10 more moons discovered around Jupiter, one is an oddball
In a rather notable finding, astronomers have discovered 10 new moons orbiting Jupiter, bringing its total satellites to a whopping 79 - by far the most moons found orbiting any planet. Among the 10 moons discovered is an oddball which moves in the opposite direction from its neighbors, making the likelihood of a head-on collision an actual possibility. Undoubtedly, Space never ceases to amaze.
The discovery was made while hunting for Planet Nine
The astronomers, who discovered the new moons, first observed them in March last year from an observatory in Chile, while hunting for the elusive, and almost mythical Planet Nine. However, it took them more than a year to confirm that the moons were locked in orbit with Jupiter. The findings have now been submitted to the International Astronomical Union, which officially recognizes celestial bodies.
Details about the new Jovian moons
The new Jovian moons range from 1km to 3km across. Among them, seven orbit Jupiter at a considerable distance of about 20 million kilometres, while the remaining two are much closer. In terms of categorization, the two moons close to Jupiter orbit in the planet's direction (prograde), while seven of the distant ones move in the opposite direction (retrograde). Then, there's the oddball.
The oddball, Valetudo, may well be on a collision course
The oddball moon is named Valetudo after the Roman goddess of hygiene and health. It orbits Jupiter at the same distance as its other retrograde cousins, but Valetudo moves in the direction of Jupiter. Valetudo's orbit is also tilted with respect to the other retrograde Jovian moons, meaning it could easily collide with one of them. Such a collision would be visible from Earth.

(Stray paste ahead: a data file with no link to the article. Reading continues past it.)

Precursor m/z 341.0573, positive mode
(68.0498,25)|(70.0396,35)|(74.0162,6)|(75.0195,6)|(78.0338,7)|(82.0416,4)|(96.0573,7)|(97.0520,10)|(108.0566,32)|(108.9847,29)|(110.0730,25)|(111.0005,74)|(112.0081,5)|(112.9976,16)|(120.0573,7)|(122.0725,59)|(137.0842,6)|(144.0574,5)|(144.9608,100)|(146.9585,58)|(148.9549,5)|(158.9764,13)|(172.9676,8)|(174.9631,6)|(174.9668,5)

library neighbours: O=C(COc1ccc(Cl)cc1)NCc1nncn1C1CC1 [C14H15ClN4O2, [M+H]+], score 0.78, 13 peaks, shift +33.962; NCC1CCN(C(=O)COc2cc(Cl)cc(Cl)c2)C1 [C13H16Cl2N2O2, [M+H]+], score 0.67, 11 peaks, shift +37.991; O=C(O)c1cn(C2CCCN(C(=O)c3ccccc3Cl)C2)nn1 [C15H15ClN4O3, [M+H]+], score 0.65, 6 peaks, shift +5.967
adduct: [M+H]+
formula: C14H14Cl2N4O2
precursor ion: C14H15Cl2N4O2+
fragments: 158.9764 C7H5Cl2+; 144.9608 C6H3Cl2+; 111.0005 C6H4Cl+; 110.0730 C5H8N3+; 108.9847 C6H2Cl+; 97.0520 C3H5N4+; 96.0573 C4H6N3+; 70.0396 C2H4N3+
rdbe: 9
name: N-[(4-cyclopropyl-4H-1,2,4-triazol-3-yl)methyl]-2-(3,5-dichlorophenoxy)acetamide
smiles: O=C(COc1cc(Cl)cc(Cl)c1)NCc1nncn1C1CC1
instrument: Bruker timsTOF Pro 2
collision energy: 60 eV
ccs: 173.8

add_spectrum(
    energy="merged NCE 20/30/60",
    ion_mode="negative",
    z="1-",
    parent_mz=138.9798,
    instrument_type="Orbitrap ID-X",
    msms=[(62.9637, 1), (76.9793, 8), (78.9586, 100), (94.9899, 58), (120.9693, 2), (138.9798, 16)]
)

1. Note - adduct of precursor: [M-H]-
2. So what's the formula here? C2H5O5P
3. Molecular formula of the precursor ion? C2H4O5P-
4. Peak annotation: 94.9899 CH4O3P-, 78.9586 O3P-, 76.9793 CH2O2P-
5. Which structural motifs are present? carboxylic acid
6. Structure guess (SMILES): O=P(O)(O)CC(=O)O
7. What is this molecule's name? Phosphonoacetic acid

Lead astronomer Scott Shepard explains Valetudo's precarious position
"It's basically driving down the highway in the wrong direction. That's a very unstable situation. Head-on collisions are likely to happen in that situation," said astronomer Scott Shepard from the Carnegie Institution of Science in Washington DC, who led the effort.
The discovery might shed light on the Solar System's history
In terms of scientific value, the findings indicate that the moons weren't formed when Jupiter was formed because they would've been engulfed by the gas and dust swirling around the newly-formed planet. Instead, their existence indicates that they're leftovers of collisions between space rocks that happened after Jupiter's formation. Scientists hope that the discovery will illuminate the history of the early Solar System.